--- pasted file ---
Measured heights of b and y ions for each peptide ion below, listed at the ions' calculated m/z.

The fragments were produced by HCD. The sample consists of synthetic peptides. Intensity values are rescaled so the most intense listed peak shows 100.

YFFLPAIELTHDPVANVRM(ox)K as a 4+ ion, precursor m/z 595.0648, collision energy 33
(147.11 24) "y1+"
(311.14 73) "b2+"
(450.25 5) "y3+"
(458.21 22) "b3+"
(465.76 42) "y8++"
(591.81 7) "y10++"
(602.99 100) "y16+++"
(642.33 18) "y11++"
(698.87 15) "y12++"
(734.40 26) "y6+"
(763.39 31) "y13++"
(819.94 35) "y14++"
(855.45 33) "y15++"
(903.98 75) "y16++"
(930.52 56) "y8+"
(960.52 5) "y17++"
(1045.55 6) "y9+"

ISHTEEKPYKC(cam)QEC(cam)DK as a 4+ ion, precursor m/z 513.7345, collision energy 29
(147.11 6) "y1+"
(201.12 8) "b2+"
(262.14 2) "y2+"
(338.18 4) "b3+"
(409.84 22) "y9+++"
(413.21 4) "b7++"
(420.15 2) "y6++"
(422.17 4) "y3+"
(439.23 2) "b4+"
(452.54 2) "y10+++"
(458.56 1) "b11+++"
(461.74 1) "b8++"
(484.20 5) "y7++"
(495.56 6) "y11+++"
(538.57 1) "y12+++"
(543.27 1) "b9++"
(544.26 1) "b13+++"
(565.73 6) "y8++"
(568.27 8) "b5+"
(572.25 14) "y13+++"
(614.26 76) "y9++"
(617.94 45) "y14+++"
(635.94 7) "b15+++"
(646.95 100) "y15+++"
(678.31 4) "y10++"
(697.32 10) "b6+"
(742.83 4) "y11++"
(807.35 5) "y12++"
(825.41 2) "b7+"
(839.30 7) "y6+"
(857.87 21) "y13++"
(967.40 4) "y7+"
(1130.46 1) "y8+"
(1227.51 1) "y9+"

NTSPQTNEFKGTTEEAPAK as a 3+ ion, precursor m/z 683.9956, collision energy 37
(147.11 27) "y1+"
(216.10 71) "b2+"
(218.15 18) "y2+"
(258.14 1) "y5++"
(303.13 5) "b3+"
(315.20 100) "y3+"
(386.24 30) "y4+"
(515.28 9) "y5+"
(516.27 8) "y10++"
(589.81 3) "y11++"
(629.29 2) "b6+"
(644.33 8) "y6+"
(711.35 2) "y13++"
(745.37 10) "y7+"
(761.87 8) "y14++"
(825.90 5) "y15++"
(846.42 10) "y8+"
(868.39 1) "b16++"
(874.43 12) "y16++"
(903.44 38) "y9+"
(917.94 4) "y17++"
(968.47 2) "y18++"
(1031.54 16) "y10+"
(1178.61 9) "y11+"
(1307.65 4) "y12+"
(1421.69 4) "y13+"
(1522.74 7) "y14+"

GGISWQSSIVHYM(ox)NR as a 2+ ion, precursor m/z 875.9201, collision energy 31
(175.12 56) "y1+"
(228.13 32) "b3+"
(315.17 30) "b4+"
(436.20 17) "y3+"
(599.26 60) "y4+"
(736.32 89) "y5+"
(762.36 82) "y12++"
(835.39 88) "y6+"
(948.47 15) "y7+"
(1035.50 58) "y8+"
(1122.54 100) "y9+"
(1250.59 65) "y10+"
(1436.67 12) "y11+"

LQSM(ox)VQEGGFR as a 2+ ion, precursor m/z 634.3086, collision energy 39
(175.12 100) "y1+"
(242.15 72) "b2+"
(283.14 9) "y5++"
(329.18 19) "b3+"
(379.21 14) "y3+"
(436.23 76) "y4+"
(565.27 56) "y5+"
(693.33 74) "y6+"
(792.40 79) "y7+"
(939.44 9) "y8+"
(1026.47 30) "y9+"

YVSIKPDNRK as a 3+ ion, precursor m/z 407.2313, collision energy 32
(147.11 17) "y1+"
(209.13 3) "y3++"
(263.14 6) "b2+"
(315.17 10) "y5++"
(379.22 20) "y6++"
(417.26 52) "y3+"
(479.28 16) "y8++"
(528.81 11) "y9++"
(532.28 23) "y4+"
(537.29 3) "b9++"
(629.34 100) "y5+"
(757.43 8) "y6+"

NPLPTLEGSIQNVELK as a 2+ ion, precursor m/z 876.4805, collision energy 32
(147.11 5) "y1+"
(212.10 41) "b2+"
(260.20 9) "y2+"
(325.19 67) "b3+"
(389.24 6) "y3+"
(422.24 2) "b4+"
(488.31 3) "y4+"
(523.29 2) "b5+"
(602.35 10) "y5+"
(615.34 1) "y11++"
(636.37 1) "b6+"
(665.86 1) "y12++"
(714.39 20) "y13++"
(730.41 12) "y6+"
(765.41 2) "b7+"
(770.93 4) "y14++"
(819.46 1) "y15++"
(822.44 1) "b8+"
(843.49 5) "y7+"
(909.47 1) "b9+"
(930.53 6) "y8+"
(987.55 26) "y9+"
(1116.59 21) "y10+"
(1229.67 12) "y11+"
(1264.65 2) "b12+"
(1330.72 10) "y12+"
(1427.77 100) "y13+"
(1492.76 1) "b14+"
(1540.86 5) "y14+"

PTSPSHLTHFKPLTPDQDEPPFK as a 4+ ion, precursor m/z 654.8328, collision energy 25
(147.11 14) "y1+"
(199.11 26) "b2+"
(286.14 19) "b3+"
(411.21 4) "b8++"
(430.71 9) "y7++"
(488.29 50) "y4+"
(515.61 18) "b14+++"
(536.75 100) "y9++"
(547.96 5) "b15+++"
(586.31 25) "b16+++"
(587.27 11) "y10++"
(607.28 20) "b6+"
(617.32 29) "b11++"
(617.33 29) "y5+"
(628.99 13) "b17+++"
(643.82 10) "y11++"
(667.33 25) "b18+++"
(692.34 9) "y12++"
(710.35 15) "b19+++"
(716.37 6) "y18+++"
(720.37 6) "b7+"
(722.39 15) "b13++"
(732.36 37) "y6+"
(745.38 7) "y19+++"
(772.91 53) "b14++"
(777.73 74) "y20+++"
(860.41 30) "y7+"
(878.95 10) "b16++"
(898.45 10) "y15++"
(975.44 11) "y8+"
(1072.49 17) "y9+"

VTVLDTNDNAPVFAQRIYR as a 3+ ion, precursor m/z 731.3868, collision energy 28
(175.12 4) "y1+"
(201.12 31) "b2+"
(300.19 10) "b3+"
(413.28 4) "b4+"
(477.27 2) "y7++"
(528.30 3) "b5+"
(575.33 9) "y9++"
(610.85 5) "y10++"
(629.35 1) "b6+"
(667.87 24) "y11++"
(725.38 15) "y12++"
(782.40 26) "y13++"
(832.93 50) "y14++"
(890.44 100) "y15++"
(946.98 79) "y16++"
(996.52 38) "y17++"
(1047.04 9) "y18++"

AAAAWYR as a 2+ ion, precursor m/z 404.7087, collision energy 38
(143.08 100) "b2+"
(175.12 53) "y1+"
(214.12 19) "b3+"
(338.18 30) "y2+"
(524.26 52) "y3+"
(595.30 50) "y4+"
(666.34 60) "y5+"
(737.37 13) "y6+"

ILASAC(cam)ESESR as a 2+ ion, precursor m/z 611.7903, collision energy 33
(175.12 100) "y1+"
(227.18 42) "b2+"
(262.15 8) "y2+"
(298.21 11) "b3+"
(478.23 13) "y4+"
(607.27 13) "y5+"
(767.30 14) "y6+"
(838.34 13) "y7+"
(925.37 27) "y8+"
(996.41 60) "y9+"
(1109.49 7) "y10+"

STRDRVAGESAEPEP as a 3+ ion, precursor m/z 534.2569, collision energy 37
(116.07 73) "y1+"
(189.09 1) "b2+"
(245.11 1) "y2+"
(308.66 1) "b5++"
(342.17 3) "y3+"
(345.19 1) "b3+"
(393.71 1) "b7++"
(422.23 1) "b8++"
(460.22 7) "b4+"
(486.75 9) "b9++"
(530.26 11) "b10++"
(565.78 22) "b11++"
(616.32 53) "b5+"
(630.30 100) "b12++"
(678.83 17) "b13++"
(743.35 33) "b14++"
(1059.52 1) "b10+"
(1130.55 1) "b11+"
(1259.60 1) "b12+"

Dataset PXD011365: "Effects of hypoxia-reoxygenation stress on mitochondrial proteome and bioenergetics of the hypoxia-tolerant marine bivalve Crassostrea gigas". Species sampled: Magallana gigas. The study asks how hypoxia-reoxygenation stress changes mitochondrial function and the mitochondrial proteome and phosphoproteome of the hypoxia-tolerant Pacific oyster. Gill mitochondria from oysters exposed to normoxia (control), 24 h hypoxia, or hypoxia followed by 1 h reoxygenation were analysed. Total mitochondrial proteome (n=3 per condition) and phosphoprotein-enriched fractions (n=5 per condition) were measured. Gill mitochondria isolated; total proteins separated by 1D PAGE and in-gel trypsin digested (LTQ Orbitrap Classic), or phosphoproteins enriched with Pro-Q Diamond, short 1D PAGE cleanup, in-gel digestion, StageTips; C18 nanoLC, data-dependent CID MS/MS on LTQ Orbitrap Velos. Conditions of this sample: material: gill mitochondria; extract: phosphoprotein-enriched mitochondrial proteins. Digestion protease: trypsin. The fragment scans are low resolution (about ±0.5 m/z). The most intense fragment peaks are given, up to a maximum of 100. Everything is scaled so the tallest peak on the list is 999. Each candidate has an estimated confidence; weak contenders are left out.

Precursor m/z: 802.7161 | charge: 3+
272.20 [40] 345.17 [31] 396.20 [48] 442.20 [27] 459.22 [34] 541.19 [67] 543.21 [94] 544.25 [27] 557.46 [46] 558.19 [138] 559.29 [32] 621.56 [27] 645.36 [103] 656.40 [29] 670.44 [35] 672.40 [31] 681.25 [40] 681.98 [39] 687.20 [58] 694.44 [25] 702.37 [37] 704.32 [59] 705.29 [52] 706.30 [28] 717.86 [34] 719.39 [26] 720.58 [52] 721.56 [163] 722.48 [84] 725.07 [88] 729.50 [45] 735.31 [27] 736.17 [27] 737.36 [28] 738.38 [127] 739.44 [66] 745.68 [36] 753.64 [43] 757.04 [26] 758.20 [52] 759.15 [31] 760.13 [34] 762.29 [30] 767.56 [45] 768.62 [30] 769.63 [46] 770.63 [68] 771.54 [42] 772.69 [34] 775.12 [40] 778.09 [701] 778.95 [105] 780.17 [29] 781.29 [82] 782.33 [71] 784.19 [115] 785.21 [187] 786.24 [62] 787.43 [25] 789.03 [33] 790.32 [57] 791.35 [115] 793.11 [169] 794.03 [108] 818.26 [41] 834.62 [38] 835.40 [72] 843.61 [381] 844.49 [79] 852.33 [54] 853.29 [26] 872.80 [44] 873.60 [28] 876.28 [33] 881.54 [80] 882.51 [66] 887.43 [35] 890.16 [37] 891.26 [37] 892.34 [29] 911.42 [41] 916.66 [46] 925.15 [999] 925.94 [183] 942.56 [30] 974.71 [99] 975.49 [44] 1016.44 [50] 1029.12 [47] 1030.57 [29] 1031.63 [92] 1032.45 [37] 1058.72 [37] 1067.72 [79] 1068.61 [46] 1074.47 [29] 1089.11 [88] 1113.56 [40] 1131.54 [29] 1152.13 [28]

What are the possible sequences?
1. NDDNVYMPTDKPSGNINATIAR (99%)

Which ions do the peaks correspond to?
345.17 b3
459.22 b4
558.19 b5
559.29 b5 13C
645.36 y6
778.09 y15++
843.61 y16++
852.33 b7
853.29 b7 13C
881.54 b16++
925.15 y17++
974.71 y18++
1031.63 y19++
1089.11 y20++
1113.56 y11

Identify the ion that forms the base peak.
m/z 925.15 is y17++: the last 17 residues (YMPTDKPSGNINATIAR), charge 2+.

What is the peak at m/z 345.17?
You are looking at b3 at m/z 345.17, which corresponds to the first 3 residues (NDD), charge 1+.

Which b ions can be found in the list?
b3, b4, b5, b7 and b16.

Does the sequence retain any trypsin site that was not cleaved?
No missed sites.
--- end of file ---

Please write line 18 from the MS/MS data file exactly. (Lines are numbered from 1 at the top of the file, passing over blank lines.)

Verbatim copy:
(930.52 56) "y8+"